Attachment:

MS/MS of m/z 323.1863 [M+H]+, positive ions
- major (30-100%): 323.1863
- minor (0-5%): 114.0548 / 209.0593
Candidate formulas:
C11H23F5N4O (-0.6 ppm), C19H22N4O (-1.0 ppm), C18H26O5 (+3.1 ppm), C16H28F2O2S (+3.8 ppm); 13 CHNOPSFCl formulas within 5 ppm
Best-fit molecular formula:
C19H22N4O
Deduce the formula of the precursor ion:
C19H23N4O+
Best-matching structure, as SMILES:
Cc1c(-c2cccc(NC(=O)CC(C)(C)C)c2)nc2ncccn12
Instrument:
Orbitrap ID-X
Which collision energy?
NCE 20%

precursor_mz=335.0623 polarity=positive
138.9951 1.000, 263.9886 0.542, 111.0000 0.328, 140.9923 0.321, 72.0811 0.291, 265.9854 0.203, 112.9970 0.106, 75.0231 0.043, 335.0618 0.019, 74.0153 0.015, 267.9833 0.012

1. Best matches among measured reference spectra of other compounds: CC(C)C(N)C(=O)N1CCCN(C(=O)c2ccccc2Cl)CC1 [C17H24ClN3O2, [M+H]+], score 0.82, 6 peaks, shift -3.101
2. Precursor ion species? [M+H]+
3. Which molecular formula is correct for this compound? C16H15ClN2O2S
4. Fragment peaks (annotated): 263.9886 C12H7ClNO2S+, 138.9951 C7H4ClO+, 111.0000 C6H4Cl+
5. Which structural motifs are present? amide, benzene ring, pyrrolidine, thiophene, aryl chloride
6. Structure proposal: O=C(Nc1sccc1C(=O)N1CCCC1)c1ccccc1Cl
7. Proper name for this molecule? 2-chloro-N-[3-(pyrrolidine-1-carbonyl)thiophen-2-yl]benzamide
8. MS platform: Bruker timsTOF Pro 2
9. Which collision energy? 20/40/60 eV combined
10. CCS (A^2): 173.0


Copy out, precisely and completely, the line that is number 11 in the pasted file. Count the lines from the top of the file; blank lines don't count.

Cc1c(-c2cccc(NC(=O)CC(C)(C)C)c2)nc2ncccn12